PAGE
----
Playback

Playback

Chandler, Raymond First American edition, first printing. One of 6,000 copies. Publisher’s orange cloth, stamped in dark brown with concentric circle pattern, lettered in dark brown to spine, top edge stained orange; in the original dust jacket designed by Richard J. L. Tibak. About fine with a touch of wear to spine ends; in a near fine dust jacket with a touch of wear to extremities and a tiny closed tear about an inch up from the spine foot. Bruccoli A11.2.a Playback is the eighth and final complete detective novel in Chandler’s series featuring his protagonist Detective Philip Marlowe, published in the year before the author’s death. Unlike Dashiell Hammett’s Continental Op and Sam Spade, who are widely considered the archetypal hard-boiled detective figures, Marlowe possesses a sensitivity underneath his tough exterior that distinguishes him from similar detective characters in the genre. Unlike many of his other novels, Playback is not set in Los Angeles, but rather in the fictional town of Esmeralda, California – a fictional representation of La Jolla, where Chandler lived towards the end of his life. In this novel, Marlowe is hired to tail a travelling woman, but ultimately must turn on his client, whom he realizes has malicious intent. Although the plot has been critiqued as weaker than the other Marlowe novels, Playback, based on an unused screenplay of the same name, is no less compelling; as the dust jacket states, the plot is not "what matters most, though suspense is there to grip you from the first page," but instead Chandler’s writing makes the novel: "the sour-funny dialogue tickles you to a wry chuckle on almost every subsequently one, those terse casually thrown away pearls of seamy side philosophy in the special Chandler idiom which remains as vividly inventive as ever."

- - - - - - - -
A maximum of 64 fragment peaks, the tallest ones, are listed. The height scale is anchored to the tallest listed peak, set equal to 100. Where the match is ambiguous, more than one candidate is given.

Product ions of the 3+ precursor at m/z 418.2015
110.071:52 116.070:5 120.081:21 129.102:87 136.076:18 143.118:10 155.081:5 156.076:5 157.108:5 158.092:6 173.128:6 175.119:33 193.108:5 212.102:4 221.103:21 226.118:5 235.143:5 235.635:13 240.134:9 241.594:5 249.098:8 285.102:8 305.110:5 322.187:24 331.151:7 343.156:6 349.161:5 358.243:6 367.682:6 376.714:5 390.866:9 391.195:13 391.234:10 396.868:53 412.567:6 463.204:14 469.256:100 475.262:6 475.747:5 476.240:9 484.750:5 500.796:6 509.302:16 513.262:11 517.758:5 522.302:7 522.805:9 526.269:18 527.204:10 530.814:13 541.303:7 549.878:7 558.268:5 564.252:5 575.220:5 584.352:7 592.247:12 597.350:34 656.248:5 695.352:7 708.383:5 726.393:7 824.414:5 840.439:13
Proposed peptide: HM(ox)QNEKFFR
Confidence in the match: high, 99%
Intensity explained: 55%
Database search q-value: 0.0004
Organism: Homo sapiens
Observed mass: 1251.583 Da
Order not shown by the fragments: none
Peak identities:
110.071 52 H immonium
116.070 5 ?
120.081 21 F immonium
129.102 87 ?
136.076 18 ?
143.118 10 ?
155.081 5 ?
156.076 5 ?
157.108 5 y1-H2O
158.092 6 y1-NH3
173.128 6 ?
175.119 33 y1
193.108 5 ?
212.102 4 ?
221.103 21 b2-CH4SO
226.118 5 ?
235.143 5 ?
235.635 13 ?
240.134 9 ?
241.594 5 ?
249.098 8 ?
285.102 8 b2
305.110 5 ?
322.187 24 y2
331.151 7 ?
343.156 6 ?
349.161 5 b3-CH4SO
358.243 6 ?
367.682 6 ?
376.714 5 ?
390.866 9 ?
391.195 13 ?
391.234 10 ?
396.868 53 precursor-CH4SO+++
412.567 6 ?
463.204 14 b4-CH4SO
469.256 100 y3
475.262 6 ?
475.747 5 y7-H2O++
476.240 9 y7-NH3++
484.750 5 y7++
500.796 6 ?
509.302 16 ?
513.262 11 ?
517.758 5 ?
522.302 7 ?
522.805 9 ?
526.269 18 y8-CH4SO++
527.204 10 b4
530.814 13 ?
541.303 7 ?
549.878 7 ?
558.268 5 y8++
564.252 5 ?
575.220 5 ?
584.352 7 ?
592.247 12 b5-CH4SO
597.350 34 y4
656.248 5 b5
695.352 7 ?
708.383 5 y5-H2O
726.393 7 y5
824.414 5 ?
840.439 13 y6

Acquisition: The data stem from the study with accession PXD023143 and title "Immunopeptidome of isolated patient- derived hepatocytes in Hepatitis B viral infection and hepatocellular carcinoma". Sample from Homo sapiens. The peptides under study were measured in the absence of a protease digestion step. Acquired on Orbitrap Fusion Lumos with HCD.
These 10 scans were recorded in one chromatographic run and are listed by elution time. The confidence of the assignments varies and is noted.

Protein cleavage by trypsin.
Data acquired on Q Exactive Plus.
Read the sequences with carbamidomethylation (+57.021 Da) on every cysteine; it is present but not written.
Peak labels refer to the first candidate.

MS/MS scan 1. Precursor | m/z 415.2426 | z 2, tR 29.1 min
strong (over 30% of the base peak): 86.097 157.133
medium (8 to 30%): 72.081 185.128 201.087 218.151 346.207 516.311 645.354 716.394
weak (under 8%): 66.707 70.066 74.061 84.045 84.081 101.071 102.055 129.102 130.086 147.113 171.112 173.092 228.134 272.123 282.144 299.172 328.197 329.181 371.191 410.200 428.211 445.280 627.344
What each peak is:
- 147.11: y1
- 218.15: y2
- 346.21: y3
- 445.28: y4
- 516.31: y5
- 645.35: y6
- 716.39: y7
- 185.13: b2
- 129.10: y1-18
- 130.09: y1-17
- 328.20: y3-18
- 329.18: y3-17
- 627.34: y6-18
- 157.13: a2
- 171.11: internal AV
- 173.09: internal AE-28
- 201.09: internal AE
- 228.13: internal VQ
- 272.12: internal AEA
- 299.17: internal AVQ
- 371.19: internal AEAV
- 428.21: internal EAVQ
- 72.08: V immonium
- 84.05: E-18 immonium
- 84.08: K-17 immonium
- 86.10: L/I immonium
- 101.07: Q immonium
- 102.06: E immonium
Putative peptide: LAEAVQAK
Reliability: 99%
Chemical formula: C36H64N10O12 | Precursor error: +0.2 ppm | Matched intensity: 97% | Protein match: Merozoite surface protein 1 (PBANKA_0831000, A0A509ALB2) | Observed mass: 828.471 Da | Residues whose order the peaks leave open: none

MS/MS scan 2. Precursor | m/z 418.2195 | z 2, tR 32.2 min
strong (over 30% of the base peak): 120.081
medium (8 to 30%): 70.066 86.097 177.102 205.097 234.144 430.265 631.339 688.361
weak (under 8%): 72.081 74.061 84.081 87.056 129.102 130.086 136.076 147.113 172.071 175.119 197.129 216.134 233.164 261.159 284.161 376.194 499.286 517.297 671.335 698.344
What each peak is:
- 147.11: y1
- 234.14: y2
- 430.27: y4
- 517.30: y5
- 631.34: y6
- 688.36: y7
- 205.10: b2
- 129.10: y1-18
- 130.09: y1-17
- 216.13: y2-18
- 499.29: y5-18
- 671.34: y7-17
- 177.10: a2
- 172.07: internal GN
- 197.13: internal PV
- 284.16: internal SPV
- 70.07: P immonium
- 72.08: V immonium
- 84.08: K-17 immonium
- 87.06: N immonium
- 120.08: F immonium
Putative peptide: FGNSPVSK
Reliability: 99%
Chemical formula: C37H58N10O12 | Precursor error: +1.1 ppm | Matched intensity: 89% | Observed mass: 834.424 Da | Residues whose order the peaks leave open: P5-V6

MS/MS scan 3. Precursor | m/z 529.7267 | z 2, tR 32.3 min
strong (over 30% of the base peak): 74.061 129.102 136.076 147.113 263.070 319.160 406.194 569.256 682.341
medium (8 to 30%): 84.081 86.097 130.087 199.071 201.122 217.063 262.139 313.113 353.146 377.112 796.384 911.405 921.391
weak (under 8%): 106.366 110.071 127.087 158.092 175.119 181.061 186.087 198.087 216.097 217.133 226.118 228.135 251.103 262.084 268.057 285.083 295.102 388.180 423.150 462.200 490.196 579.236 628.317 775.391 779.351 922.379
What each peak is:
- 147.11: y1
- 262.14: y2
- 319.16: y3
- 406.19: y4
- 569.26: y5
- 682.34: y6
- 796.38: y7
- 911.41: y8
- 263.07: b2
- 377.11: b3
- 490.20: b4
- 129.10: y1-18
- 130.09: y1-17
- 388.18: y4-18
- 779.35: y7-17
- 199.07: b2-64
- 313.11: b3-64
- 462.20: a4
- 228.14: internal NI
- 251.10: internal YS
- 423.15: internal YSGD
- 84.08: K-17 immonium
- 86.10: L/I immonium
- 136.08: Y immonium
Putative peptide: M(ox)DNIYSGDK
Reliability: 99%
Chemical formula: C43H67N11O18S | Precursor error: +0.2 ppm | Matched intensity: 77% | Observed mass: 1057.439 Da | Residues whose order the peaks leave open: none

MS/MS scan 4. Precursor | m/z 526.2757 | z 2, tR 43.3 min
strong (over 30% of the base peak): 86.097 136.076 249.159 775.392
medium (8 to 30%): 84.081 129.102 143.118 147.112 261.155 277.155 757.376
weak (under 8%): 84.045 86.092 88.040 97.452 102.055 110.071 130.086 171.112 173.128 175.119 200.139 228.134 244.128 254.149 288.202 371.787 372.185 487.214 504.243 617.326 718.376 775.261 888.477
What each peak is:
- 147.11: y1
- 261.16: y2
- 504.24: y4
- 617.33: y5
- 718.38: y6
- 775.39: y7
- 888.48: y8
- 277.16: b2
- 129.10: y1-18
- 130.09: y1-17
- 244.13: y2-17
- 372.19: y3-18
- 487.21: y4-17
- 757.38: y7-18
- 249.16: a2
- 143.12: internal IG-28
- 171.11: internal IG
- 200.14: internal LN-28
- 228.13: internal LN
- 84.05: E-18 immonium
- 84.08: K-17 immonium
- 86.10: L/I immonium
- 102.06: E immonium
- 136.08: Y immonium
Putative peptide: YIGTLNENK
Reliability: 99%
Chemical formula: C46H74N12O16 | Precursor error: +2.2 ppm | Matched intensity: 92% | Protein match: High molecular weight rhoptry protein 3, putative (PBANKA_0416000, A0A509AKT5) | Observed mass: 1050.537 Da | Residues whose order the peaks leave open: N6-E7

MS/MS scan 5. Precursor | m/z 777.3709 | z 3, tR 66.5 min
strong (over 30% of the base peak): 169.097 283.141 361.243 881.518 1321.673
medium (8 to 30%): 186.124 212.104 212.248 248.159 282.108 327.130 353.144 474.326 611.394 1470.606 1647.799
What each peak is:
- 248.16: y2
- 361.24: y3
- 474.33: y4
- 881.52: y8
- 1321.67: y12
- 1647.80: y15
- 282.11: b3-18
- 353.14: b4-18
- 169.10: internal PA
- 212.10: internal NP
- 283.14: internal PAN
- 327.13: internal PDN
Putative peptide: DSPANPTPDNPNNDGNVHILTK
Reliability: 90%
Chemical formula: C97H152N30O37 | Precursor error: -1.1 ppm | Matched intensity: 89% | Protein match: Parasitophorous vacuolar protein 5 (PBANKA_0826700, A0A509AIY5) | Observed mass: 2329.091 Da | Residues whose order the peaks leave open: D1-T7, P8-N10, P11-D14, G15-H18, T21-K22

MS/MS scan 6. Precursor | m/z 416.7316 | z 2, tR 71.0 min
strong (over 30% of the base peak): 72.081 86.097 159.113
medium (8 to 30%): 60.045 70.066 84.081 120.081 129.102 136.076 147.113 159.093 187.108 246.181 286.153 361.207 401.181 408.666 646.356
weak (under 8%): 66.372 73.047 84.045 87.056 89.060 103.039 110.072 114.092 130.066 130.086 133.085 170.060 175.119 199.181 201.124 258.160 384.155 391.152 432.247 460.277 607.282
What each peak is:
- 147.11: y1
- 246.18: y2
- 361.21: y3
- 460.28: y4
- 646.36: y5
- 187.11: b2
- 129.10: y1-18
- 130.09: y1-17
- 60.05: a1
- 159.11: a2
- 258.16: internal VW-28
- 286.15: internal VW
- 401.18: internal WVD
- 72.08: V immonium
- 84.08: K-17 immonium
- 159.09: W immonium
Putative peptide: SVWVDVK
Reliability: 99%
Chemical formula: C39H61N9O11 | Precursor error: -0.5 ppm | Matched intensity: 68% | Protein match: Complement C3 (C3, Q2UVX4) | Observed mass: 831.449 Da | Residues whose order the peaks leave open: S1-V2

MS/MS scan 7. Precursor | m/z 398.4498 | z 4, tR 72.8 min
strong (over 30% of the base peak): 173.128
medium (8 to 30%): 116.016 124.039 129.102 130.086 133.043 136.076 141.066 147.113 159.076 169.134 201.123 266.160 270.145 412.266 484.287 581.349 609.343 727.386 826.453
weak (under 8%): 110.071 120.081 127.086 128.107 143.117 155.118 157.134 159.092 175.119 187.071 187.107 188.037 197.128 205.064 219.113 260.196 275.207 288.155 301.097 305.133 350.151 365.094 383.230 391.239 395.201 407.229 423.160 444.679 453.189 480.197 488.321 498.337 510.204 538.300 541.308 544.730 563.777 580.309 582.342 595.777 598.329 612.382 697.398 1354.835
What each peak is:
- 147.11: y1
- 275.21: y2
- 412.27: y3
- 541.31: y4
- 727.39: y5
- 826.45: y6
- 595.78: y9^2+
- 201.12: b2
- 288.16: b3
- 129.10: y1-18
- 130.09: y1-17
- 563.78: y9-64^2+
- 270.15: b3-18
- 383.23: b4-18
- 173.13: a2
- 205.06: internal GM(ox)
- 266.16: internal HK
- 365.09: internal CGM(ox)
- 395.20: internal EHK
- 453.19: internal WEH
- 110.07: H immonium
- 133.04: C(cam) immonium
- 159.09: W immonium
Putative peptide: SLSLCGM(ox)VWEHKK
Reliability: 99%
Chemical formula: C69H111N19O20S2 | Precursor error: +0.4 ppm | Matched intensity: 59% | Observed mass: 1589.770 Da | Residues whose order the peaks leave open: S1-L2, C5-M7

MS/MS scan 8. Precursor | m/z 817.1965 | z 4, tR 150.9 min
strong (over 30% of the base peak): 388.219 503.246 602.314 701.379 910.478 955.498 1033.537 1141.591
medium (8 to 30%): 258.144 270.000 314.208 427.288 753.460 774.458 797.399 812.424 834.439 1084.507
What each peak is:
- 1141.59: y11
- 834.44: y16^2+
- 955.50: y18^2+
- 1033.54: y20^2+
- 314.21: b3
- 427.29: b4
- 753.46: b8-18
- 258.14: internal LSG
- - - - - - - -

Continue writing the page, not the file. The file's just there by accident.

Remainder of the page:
Playback

Playback

Chandler, Raymond Uncorrected Proof copy. Publisher’s light greenish yellow paper wrappers, with the publisher’s printed brown label to the front wrapper, extending over spine onto rear board. About very good with significant foxing to wrappers, text block edges, and publisher’s wraparound band, wear to spine ends with rear hinge slightly starting, interior very clean. Overall, a nice copy of this rare and fragile proof copy. Bruccoli A11.1.a Playback is the eighth and final complete detective novel in Chandler’s series featuring his protagonist Detective Philip Marlowe, published in the year before the author’s death. Unlike Dashiell Hammett’s Continental Op and Sam Spade, who are widely considered the archetypal hard-boiled detective figures, Marlowe possesses a sensitivity underneath his tough exterior that distinguishes him from similar detective characters in the genre. Unlike many of his other novels, Playback is not set in Los Angeles, but rather in the fictional town of Esmeralda, California – a fictional representation of La Jolla, where Chandler lived towards the end of his life. In this novel, Marlowe is hired to tail a travelling woman, but ultimately must turn on his client, whom he realizes has malicious intent. Although the plot has been critiqued as weaker than the other Marlowe novels, Playback, based on an unused screenplay of the same name, is no less compelling; as the dust jacket states, the plot is not "what matters most, though suspense is there to grip you from the first page," but instead Chandler’s writing makes the novel: "the sour-funny dialogue tickles you to a wry chuckle on almost every subsequently one, those terse casually thrown away pearls of seamy side philosophy in the special Chandler idiom which remains as vividly inventive as ever."